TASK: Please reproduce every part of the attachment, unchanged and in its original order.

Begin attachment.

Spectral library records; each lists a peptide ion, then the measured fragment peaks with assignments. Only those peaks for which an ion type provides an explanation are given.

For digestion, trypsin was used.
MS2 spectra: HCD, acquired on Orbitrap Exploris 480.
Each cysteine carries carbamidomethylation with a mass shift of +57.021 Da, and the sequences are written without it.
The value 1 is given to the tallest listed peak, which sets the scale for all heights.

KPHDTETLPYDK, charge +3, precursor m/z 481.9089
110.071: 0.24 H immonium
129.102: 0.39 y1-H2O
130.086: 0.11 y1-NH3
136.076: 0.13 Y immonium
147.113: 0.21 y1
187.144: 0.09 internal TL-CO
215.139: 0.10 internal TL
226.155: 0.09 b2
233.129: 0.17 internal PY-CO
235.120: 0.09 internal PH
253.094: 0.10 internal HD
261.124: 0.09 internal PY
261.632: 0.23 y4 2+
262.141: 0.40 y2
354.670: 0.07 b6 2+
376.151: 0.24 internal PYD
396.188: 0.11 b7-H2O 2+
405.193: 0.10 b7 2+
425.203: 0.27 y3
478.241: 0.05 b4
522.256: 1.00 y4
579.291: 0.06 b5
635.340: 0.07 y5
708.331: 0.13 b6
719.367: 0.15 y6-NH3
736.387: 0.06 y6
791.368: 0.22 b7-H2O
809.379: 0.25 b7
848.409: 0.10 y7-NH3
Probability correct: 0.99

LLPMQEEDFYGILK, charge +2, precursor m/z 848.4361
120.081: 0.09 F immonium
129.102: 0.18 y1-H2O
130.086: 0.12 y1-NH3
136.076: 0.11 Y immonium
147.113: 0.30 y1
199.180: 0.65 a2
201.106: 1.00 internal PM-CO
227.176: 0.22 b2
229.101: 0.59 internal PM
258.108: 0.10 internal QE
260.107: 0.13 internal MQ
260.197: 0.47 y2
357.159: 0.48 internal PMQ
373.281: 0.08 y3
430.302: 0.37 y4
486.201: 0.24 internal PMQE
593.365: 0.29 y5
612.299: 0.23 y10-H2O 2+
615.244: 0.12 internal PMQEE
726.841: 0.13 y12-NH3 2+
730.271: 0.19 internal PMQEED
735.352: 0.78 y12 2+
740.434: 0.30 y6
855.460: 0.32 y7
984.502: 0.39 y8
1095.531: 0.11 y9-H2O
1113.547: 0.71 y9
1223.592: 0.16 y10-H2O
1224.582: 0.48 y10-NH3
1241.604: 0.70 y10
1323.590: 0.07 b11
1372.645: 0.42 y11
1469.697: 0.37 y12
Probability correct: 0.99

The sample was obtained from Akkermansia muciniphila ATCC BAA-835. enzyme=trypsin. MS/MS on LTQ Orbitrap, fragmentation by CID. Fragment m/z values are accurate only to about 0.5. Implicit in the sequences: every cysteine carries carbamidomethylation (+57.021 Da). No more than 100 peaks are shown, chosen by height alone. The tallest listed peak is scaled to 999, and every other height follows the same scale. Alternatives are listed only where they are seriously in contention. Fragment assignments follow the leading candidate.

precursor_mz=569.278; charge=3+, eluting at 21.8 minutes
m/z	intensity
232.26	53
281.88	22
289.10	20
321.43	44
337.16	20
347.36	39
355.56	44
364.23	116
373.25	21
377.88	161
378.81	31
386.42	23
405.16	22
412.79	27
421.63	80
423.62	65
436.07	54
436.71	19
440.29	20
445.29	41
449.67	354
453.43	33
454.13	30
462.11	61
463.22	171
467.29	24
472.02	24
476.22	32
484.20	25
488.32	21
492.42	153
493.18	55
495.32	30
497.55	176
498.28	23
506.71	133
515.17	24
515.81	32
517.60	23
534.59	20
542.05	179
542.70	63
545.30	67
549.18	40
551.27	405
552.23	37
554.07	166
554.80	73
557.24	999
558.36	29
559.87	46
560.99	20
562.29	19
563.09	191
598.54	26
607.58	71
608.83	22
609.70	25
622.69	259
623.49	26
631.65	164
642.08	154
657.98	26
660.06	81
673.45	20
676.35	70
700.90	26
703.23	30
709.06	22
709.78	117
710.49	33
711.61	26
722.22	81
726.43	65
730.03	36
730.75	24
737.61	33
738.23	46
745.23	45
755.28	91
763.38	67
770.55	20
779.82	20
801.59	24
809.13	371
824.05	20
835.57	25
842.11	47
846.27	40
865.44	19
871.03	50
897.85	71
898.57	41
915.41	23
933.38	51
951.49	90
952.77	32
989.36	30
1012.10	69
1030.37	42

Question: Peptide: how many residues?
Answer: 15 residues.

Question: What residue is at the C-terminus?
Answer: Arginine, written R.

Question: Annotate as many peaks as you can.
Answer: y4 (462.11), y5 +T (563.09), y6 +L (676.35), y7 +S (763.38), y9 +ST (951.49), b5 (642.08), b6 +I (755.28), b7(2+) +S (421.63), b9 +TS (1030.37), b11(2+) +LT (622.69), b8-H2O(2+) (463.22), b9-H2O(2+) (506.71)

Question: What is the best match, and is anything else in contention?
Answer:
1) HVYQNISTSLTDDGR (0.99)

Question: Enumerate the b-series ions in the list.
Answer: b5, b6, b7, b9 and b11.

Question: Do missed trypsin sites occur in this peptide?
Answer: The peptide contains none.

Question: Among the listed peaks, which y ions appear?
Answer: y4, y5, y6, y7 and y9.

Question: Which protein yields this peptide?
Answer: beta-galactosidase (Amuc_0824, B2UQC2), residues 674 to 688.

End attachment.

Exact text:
Spectral library records; each lists a peptide ion, then the measured fragment peaks with assignments. Only those peaks for which an ion type provides an explanation are given.

For digestion, trypsin was used.
MS2 spectra: HCD, acquired on Orbitrap Exploris 480.
Each cysteine carries carbamidomethylation with a mass shift of +57.021 Da, and the sequences are written without it.
The value 1 is given to the tallest listed peak, which sets the scale for all heights.

KPHDTETLPYDK, charge +3, precursor m/z 481.9089
110.071: 0.24 H immonium
129.102: 0.39 y1-H2O
130.086: 0.11 y1-NH3
136.076: 0.13 Y immonium
147.113: 0.21 y1
187.144: 0.09 internal TL-CO
215.139: 0.10 internal TL
226.155: 0.09 b2
233.129: 0.17 internal PY-CO
235.120: 0.09 internal PH
253.094: 0.10 internal HD
261.124: 0.09 internal PY
261.632: 0.23 y4 2+
262.141: 0.40 y2
354.670: 0.07 b6 2+
376.151: 0.24 internal PYD
396.188: 0.11 b7-H2O 2+
405.193: 0.10 b7 2+
425.203: 0.27 y3
478.241: 0.05 b4
522.256: 1.00 y4
579.291: 0.06 b5
635.340: 0.07 y5
708.331: 0.13 b6
719.367: 0.15 y6-NH3
736.387: 0.06 y6
791.368: 0.22 b7-H2O
809.379: 0.25 b7
848.409: 0.10 y7-NH3
Probability correct: 0.99

LLPMQEEDFYGILK, charge +2, precursor m/z 848.4361
120.081: 0.09 F immonium
129.102: 0.18 y1-H2O
130.086: 0.12 y1-NH3
136.076: 0.11 Y immonium
147.113: 0.30 y1
199.180: 0.65 a2
201.106: 1.00 internal PM-CO
227.176: 0.22 b2
229.101: 0.59 internal PM
258.108: 0.10 internal QE
260.107: 0.13 internal MQ
260.197: 0.47 y2
357.159: 0.48 internal PMQ
373.281: 0.08 y3
430.302: 0.37 y4
486.201: 0.24 internal PMQE
593.365: 0.29 y5
612.299: 0.23 y10-H2O 2+
615.244: 0.12 internal PMQEE
726.841: 0.13 y12-NH3 2+
730.271: 0.19 internal PMQEED
735.352: 0.78 y12 2+
740.434: 0.30 y6
855.460: 0.32 y7
984.502: 0.39 y8
1095.531: 0.11 y9-H2O
1113.547: 0.71 y9
1223.592: 0.16 y10-H2O
1224.582: 0.48 y10-NH3
1241.604: 0.70 y10
1323.590: 0.07 b11
1372.645: 0.42 y11
1469.697: 0.37 y12
Probability correct: 0.99

The sample was obtained from Akkermansia muciniphila ATCC BAA-835. enzyme=trypsin. MS/MS on LTQ Orbitrap, fragmentation by CID. Fragment m/z values are accurate only to about 0.5. Implicit in the sequences: every cysteine carries carbamidomethylation (+57.021 Da). No more than 100 peaks are shown, chosen by height alone. The tallest listed peak is scaled to 999, and every other height follows the same scale. Alternatives are listed only where they are seriously in contention. Fragment assignments follow the leading candidate.

precursor_mz=569.278; charge=3+, eluting at 21.8 minutes
m/z	intensity
232.26	53
281.88	22
289.10	20
321.43	44
337.16	20
347.36	39
355.56	44
364.23	116
373.25	21
377.88	161
378.81	31
386.42	23
405.16	22
412.79	27
421.63	80
423.62	65
436.07	54
436.71	19
440.29	20
445.29	41
449.67	354
453.43	33
454.13	30
462.11	61
463.22	171
467.29	24
472.02	24
476.22	32
484.20	25
488.32	21
492.42	153
493.18	55
495.32	30
497.55	176
498.28	23
506.71	133
515.17	24
515.81	32
517.60	23
534.59	20
542.05	179
542.70	63
545.30	67
549.18	40
551.27	405
552.23	37
554.07	166
554.80	73
557.24	999
558.36	29
559.87	46
560.99	20
562.29	19
563.09	191
598.54	26
607.58	71
608.83	22
609.70	25
622.69	259
623.49	26
631.65	164
642.08	154
657.98	26
660.06	81
673.45	20
676.35	70
700.90	26
703.23	30
709.06	22
709.78	117
710.49	33
711.61	26
722.22	81
726.43	65
730.03	36
730.75	24
737.61	33
738.23	46
745.23	45
755.28	91
763.38	67
770.55	20
779.82	20
801.59	24
809.13	371
824.05	20
835.57	25
842.11	47
846.27	40
865.44	19
871.03	50
897.85	71
898.57	41
915.41	23
933.38	51
951.49	90
952.77	32
989.36	30
1012.10	69
1030.37	42

Question: Peptide: how many residues?
Answer: 15 residues.

Question: What residue is at the C-terminus?
Answer: Arginine, written R.

Question: Annotate as many peaks as you can.
Answer: y4 (462.11), y5 +T (563.09), y6 +L (676.35), y7 +S (763.38), y9 +ST (951.49), b5 (642.08), b6 +I (755.28), b7(2+) +S (421.63), b9 +TS (1030.37), b11(2+) +LT (622.69), b8-H2O(2+) (463.22), b9-H2O(2+) (506.71)

Question: What is the best match, and is anything else in contention?
Answer:
1) HVYQNISTSLTDDGR (0.99)

Question: Enumerate the b-series ions in the list.
Answer: b5, b6, b7, b9 and b11.

Question: Do missed trypsin sites occur in this peptide?
Answer: The peptide contains none.

Question: Among the listed peaks, which y ions appear?
Answer: y4, y5, y6, y7 and y9.

Question: Which protein yields this peptide?
Answer: beta-galactosidase (Amuc_0824, B2UQC2), residues 674 to 688.